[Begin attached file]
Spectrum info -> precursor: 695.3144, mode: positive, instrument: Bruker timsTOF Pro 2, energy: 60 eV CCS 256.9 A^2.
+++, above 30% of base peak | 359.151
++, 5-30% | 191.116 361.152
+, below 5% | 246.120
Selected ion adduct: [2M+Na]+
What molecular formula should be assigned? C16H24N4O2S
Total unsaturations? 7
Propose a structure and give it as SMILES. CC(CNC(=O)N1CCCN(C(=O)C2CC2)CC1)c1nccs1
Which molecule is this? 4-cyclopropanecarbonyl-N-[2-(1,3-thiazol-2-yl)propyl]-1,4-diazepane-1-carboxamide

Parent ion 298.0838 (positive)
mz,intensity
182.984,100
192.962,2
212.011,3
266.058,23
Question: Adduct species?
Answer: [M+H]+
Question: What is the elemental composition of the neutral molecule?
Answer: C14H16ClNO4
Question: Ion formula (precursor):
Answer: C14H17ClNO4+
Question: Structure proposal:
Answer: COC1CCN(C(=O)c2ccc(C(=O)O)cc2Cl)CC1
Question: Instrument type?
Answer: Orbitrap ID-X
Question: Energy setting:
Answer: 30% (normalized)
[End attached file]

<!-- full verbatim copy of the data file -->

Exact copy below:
Spectrum info -> precursor: 695.3144, mode: positive, instrument: Bruker timsTOF Pro 2, energy: 60 eV CCS 256.9 A^2.
+++, above 30% of base peak | 359.151
++, 5-30% | 191.116 361.152
+, below 5% | 246.120
Selected ion adduct: [2M+Na]+
What molecular formula should be assigned? C16H24N4O2S
Total unsaturations? 7
Propose a structure and give it as SMILES. CC(CNC(=O)N1CCCN(C(=O)C2CC2)CC1)c1nccs1
Which molecule is this? 4-cyclopropanecarbonyl-N-[2-(1,3-thiazol-2-yl)propyl]-1,4-diazepane-1-carboxamide

Parent ion 298.0838 (positive)
mz,intensity
182.984,100
192.962,2
212.011,3
266.058,23
Question: Adduct species?
Answer: [M+H]+
Question: What is the elemental composition of the neutral molecule?
Answer: C14H16ClNO4
Question: Ion formula (precursor):
Answer: C14H17ClNO4+
Question: Structure proposal:
Answer: COC1CCN(C(=O)c2ccc(C(=O)O)cc2Cl)CC1
Question: Instrument type?
Answer: Orbitrap ID-X
Question: Energy setting:
Answer: 30% (normalized)